“Halloween is a “disputable matter,” and it will probably always be so. While I’m firm in my convictions on the matter, I recognize others’ consciences simply won’t allow any associations with Halloween, and this ought to be respected.”
Out of respect for those you teach, wouldn’t it be wise to not fill their minds with the idea that we can mock the devil by celebrating a holiday that he inspired? Paul also addressed this matter when speaking of meat offered to idols. He said,
Therefore, if food makes my brother stumble, I will never again eat meat, lest I make my brother stumble (1 Corinthians 8:13).
What you may think is Christian liberty is an abomination to God and even more so when we try to teach others who believe that they can do it. We simply cannot ““Choose to use Halloween as a time to celebrate God’s provision.” Yes God provides us with nourishment. Whether or not He provides candy bars is debatable, but God did not provide Halloween. That holiday came from a polar opposite source. What He did provide is a moral compass found in the Bible that shows us what direction we are going in life. The Scriptures tell us what we should do. Stay away from Halloween and its activities. It is an abomination before God, and although sweet treats may taste good, the effects of choosing to disobey God will be horrific. Which leads to an amusing idea of the Halloween redeemers—holy horror. In your article, you wrote:
“Instead, choose to redeem the horror of Halloween. The portrayal of good and evil, as well as their consequences, are two sides of the truth. Uncovering the real nature of evil is part of what it means to dwell on what is good.”
You then quote Brian Godawa’s article explaining that God used terrifying imagery when giving prophetic visions to Daniel and the Apostle John. I can begin to espond to this by asking a simple question with an obvious answer. Are we God? Do we have the authority to dictate what kind of terrifying examples to use to show people what will happen in the future? Are Halloween redeemers prophets? Did God speak to them personally and tell them to redeem Halloween and turn its evil to good to show people the difference between the two? Even they would agree that the answer to all these questions is NO.
You also wrote:
“As Halloween approaches, our environment becomes a living parable, a reminder that real demons are just as real and even scarier than the trick-or-treaters.”
Good point. How about using Halloween to teach our children not to play with the demons in their games no matter how fun the activities may seem. That is the lesson that should be taught on Halloween. It is frankly a ridiculous notion that we can go out and play with the pagans in their games and somehow our participation is going to praise God. Your own words confirm this when you wrote “sin might look attractive on the surface, but underneath, sin is hideous…” How true. Halloween with all of its trapping looks attractive. So much so that some who claim to believe in God will rationalize that it is okay to participate, and even fool ourselves that we are glorifying God by celebrating a day that He hates. Those who have the hearts set on trying to christen Halloween can create analogies about vampires, zombies, or Frankenstein, but the use of such fables with blood sucking, brain eating, mythical creatures, are not that kind of parables that Christ used.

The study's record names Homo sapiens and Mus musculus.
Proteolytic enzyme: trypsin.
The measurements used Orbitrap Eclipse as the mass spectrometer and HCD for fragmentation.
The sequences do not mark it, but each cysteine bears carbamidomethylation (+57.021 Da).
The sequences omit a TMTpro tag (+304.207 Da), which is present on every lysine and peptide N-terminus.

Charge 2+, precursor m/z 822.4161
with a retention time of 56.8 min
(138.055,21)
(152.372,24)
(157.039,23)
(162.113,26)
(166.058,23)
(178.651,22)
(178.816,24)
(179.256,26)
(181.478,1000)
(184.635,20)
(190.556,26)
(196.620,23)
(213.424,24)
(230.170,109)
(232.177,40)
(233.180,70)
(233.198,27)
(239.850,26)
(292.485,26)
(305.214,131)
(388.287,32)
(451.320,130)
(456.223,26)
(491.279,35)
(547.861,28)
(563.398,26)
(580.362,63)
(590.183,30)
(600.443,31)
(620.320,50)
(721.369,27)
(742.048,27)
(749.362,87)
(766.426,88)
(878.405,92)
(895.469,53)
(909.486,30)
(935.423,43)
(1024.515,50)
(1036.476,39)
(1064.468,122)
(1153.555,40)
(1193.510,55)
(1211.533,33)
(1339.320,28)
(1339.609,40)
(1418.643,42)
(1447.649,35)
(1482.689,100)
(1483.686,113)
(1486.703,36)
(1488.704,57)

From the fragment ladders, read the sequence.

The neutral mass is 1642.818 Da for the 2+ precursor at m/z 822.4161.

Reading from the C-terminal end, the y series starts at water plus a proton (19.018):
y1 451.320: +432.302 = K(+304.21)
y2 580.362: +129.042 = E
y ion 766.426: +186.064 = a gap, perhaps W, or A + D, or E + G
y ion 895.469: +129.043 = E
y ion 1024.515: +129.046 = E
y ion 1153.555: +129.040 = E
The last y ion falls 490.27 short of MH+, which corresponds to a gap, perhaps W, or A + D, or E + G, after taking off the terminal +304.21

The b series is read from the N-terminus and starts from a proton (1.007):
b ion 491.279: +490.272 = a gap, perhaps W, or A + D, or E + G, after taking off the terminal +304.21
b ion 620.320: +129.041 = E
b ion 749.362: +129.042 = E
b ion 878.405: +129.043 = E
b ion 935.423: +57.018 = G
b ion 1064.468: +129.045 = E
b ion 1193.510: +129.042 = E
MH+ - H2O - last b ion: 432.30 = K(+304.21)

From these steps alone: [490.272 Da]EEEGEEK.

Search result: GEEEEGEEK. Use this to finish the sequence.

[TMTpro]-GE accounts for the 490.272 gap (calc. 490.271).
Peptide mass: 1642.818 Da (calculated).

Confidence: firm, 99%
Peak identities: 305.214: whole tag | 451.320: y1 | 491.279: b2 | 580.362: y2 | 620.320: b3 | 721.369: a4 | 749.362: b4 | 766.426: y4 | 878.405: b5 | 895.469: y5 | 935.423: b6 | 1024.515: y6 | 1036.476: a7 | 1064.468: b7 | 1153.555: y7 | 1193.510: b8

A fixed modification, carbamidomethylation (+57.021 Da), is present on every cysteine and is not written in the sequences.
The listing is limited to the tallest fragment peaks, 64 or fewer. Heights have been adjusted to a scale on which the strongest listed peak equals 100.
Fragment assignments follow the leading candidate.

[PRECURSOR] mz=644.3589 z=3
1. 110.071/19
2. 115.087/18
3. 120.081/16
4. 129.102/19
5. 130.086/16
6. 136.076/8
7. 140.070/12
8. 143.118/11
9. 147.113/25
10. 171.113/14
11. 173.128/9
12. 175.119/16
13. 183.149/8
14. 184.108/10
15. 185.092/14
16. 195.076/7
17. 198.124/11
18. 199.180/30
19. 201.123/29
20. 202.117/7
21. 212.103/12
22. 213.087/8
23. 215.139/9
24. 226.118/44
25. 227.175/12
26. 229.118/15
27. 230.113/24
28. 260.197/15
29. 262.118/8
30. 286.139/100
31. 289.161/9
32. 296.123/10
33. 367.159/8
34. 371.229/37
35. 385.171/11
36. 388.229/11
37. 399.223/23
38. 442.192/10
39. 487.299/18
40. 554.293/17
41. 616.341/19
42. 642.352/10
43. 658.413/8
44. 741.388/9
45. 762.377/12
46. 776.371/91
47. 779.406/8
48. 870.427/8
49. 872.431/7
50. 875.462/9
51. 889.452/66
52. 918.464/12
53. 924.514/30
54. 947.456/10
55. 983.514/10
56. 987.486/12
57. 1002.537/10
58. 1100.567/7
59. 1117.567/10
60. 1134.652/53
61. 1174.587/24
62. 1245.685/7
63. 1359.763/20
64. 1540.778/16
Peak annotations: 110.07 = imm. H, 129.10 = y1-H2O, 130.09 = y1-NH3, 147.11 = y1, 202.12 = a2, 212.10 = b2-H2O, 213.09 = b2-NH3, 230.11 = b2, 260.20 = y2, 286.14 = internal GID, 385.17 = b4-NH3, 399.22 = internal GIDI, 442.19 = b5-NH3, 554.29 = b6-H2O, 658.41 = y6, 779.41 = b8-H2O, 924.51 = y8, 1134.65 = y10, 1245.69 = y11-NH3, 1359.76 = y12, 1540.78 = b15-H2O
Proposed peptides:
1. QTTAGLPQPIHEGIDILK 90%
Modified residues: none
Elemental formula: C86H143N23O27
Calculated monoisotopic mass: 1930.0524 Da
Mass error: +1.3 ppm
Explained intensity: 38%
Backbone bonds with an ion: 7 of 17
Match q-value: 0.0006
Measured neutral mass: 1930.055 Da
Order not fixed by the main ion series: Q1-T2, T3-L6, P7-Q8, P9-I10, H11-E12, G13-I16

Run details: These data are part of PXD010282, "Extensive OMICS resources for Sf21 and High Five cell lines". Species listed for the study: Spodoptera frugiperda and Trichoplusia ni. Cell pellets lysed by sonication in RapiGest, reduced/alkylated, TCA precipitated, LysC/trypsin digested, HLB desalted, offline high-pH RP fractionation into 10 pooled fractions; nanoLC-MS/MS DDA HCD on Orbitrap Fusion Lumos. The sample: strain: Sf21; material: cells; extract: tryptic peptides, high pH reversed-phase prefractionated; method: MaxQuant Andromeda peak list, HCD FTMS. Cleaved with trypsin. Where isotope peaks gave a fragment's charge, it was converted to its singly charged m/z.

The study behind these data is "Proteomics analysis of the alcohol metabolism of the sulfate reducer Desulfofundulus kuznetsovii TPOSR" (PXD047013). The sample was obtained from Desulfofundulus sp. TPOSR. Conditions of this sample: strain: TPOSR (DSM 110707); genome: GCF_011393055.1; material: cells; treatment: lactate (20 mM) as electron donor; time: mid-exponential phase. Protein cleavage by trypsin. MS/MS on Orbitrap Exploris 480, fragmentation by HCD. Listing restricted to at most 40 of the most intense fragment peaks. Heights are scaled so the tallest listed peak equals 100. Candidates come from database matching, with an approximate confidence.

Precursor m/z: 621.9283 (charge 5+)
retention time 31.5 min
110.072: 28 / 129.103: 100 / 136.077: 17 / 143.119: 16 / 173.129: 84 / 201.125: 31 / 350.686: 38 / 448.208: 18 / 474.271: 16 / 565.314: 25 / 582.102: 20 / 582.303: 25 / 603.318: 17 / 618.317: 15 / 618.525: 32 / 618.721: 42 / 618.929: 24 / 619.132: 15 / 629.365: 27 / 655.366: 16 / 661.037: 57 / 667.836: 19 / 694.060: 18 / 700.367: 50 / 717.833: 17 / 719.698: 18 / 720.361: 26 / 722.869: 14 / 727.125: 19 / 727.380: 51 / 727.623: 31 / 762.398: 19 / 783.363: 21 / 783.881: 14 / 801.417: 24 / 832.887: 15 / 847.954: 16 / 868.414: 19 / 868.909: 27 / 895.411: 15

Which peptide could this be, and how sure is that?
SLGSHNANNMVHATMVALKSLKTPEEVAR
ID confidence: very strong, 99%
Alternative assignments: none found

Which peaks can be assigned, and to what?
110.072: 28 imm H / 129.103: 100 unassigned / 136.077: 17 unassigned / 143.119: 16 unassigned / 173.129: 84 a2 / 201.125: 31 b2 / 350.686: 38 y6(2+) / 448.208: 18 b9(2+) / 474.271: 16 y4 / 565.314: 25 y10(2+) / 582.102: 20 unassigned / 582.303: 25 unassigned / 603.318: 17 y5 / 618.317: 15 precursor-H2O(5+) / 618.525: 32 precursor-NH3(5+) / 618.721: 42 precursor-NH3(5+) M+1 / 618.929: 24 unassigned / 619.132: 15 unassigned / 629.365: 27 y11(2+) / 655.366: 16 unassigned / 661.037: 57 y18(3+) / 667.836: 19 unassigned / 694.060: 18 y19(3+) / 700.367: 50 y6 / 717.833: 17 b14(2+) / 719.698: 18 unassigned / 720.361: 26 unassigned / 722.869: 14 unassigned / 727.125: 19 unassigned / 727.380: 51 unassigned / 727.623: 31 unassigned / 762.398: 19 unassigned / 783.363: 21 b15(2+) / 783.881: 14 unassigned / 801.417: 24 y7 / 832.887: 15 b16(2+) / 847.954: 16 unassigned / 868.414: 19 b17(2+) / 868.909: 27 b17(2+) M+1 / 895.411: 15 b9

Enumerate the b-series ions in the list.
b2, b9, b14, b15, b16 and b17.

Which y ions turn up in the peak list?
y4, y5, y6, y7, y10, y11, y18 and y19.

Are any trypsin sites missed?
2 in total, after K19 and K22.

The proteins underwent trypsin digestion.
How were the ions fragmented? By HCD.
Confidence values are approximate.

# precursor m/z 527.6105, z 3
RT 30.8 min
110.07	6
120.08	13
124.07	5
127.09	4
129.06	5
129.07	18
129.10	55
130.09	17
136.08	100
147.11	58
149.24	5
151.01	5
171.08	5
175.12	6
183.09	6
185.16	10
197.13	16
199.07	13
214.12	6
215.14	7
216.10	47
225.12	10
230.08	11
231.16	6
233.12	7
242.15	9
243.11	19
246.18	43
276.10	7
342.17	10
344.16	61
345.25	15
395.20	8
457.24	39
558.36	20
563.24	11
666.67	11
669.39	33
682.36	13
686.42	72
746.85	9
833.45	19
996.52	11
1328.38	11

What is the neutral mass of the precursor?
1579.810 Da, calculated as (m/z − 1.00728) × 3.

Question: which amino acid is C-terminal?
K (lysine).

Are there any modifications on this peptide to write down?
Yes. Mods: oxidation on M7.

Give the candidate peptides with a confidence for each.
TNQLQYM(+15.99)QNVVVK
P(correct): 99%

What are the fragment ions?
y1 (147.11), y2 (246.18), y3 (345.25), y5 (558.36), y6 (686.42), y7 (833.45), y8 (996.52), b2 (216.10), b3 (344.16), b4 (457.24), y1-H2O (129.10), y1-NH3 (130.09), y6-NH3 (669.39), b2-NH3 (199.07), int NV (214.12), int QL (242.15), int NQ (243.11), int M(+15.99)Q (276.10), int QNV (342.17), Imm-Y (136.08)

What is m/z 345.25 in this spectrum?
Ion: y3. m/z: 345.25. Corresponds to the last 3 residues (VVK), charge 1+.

God did not inspire the stories of Dracula, the werewolf, Zombies, or killer clowns from outer space, and if God did not inspire them, who did? It is obvious that such inspiration comes from evil. With this in mind, you then wrote that such horrors can, “become windows to see how evil works.” Such windows should remain closed inside of Christian households. Notice what the Bible says about using evil as inspiration:
Rather, that the things which the Gentiles sacrifice they sacrifice to demons and not to God, and I do not want you to have fellowship with demons (1 Corinthians 10:20).
Holy horror might sound like an interesting catch phrase, but it is not biblical. God says that we should stay away from the behaviors that are associated with demons which includes Halloween.
Mocking the Devil
It was also quoted in your article that “the day serves as a powerful reminder that Christ has conquered the devil.” You then quote Dr. John Frame who wrote:
“In the modern West, Halloween is essentially a mockery of ancient paganism. It is not paganism, but a celebration of the gospel’s victory over paganism. I see no spiritual danger in observing that celebration, as long as we, and our children, understand the difference between mocking paganism and endorsing it” (The Doctrine of the Christian Life, p. 427).
This reminds me of some preachers that say, “We got the devil on the run!” but were they to ever meet Satan face to face they wouldn’t stand a chance. They would be the ones running. Should we attempt to mock the devil? Consider that Satan is a formidable foe. He is so powerful that Christ, having the Spirit without measure, still felt the need to fast for 40 days before facing him (Mat. 4). When He did face Satan, we do not see Him mocking him. What He did was answer his attacks with scriptures that related the truth (Mat. 4:1-10). Even the angels did not think that it was appropriate to pretend to be zombies and poke fun at Satan.
Yet Michael the archangel, in contending with the devil, when he disputed about the body of Moses, dared not bring against him a reviling accusation, but said, “The Lord rebuke you!” (Jude 1:9).